POLITICAL THOUGHT AND RELIGION IN POSTWAR JAPAN: FOCUSING ON CHANGES IN THE EARLY 1970s

  • Fujimoto Ryuji Doshisha University, Japan

Abstract

This chapter discusses, in the light of political thought, the background to the emergence of a new religious awareness prevailing in Japanese society today. When taking a general look at the political thought of postwar Japan focusing on the view of the world generally held by the Japanese people and the attitudes of intellectuals, it is evident that the development of political thought up to around 1970 was centered on the Japanese people’s aspiration for economic growth, praying for peace, and the sympathy for communism among intellectuals and pacifism advocated by them. However, this political thought became less prevalent in the 1970s. This is considered to be due to the fact that Japan attained its primary goal in achieving the economic growth it had pursued since defeat in the war, and this gave rise to a post-modern situation that was no longer explicable in terms of modern thought, such as existentialism and Marxism. The new situation is characterized by the perception of material goods as signs and the decline of the ‘grand-narrative.’ Further, the post-modern situation gave greater emphasis to our inner soul than to reality, and as such, is considered to have played a certain role in the emergence of the so-called new-new religions and the ‘new spirituality culture,’ which seek contact with the non-secular realm. Additionally, as interest in secular matters such as economic desire, was satisfied, people became more aware of the‘eyes of the war dead,’ which had been forgotten for some time after the war. This awareness is considered to have affected the Yasukuni problem. Accordingly, it is likely that the changes in political thought around 1970 are behind both of these religious issues.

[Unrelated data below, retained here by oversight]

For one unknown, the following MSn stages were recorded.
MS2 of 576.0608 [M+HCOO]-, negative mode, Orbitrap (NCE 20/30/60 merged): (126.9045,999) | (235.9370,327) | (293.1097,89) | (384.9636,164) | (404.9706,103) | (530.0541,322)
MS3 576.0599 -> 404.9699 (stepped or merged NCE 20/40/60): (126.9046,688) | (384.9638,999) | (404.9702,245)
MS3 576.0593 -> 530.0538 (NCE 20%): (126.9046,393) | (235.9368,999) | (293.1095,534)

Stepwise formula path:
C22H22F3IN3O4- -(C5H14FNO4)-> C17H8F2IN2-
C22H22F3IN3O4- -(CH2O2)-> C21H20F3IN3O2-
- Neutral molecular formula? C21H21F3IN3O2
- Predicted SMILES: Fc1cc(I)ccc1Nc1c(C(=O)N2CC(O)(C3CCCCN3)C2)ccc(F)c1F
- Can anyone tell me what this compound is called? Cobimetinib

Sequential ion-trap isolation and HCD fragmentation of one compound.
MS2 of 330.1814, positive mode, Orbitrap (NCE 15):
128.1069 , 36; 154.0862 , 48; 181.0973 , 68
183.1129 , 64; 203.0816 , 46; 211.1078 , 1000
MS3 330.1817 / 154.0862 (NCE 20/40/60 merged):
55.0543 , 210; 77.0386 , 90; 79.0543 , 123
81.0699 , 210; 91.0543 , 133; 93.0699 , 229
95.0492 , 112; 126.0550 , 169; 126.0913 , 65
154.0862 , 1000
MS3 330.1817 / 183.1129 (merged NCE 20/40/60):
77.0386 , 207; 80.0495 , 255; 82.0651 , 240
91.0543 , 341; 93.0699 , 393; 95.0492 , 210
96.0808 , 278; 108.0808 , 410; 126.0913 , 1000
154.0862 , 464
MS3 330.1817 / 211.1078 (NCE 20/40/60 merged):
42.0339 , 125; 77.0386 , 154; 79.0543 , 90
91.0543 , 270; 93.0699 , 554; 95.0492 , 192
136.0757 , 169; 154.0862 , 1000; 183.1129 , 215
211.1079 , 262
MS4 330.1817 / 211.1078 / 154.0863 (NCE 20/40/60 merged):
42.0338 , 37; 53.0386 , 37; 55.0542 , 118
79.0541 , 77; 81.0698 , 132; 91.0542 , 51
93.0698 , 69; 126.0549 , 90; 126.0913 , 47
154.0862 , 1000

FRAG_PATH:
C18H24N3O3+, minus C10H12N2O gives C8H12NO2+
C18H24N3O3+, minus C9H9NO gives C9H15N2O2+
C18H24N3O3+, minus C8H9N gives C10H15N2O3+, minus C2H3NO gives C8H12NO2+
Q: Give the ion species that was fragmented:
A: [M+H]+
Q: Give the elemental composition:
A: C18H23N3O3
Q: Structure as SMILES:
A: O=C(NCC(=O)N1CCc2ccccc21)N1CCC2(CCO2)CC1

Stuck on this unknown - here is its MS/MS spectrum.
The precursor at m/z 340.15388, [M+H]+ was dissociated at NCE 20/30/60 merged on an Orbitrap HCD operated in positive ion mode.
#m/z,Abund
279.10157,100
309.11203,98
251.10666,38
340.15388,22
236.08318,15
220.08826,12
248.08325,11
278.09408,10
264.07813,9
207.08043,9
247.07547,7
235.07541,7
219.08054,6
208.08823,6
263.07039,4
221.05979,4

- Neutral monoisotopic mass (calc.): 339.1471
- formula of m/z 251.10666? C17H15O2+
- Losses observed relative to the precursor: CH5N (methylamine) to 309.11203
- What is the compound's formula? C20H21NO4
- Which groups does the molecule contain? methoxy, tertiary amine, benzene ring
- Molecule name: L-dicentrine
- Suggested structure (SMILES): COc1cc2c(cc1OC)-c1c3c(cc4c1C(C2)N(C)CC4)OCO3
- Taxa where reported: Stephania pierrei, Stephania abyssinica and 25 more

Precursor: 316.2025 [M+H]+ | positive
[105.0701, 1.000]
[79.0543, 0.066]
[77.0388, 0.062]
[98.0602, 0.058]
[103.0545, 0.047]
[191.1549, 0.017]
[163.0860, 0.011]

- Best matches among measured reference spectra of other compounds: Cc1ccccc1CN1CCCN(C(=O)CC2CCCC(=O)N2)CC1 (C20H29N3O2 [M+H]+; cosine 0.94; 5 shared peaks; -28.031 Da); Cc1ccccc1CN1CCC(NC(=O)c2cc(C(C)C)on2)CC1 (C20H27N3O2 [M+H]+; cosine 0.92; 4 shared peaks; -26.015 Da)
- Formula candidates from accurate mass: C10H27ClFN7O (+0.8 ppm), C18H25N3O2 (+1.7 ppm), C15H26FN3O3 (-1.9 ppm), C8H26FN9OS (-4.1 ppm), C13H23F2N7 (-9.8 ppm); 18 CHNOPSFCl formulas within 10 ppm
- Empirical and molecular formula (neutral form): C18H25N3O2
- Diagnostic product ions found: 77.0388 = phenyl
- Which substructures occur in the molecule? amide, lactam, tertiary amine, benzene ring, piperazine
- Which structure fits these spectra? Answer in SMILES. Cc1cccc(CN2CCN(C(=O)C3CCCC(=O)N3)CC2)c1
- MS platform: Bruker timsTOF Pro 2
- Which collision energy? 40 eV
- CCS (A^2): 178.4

Keywords: praying for peace, pacifism, sense of emptiness, the Yasukuni problem, the new-new Japanese religions, the new spirituality culture, post-modern situation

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Published
2017-01-11
Section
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